Thursday, November 22, 2007


A friend once told me the story once of an elderly family member. He was 98 years old, and tho frail, was living at home independently, as healthy as one can expect to be at that age. Unfortunately, he fell and broke his hip. He underwent surgery, and rehab, and was set to be discharged back home when he had a massive PE and died.

Of course, she was saddened, as anyone would have been. But it was her comment, "It's just not fair" that caught my ear.

Obviously, I didn't argue with her. But I can think of little that is more fair than living to a ripe old age independently, healthy, and dying quickly and likely fairly painlessly. We're obviously all going to go, and it sounded like a pretty good ending to me.

I think there is a difference in outlook between people who are exposed to death and disease often, and people who aren't. If you spend your working hours talking to young people with chronic disease, or watching 45 year olds roll in to the ER in asystole, or even just follow a number of geriatric patients as they experience the illness that takes their lives, you take your health less for granted.

"It's not fair" used to pop into my head when I would see a 38 year old women with breast cancer, or hear about a 50 year old who dropped dead of a heart attack.

But when you have a three year old with a metastatic brain tumor, "fair" takes on a whole new perspective. When you see teenagers walking the halls bald, in a mask, with their IV pole and chemo hanging on it, your life starts to look a lot more fair. When you hear the child in the room next door vomiting all night, the fact that your back hurts from sleeping on a crappy fold-out hospital couch fades.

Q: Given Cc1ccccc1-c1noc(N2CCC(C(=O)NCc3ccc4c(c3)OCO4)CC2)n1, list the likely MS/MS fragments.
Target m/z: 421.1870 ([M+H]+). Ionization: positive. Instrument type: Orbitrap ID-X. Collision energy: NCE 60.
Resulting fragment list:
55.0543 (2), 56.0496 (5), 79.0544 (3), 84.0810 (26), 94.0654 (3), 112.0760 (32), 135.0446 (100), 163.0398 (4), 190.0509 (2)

Let us all be more thankful for our health, and less demanding on life to be "fair".


Anonymous said...

Of all the people I've spoken to who have been touched by your family's current challenge, every single one has already realized that they should be more thankful for so many things. Thanks for encouraging so many more to do the same. Dr. Smak, it sounds like you are well on your way to having a Thankful Thanksgiving; I hope it turns out to be a Happy Thanksgiving as well.

Jean said...

Something I do when I feel down about "fair" is to realize someone's situation is always worse than ours.
Thinking of you and your family everyday.

Femail doc said...

Well said, and a sentiment that we can all take to heart this day. Good thoughts to you and yours on the road ahead. Thanks for sharing bits of your journey.


Anonymous said...

Wishing that your lesson on perspective weren't such a terribly terribly hard one.

Love to your sweet boy.

janemarieMD said...

I bet the deceased man himself had a more sensible view; I've been impressed with my old-old patients' common sense about death. They know it's coming and many are accepting of it. Some of them smile at me when I say I'll see them at follow-up, and say "If I'm still around"!

Anonymous said...

Dr. Smak, As I have followed the illness of your son, I have often thought about how blessed my life and my kids' lives are. You are an inspiration....and i know that is not what you ever wanted to be.
take care k3p3

Mike said...

I just discovered your blog this evening. I'm still absorbing it all. I pray that your son makes a miraculous and complete recovery and that life is gentle to him, and to you.

"Fair" is a concept invented by English gentlemen for playing games. It has little or nothing to do with life.

Bad stuff happens to us all, and to some disproportionately or untimely so. I wish I knew the reason for the "unfair" distribution, but I don't.

I try to count my blessings frequently, but I know I don't do so often enough. I know that someday my perspective on all this will change, and I will be able understand it from God's point of view. Till then, all I can do is keep on keeping on.

You are not alone! Hang in there! He still makes miracles.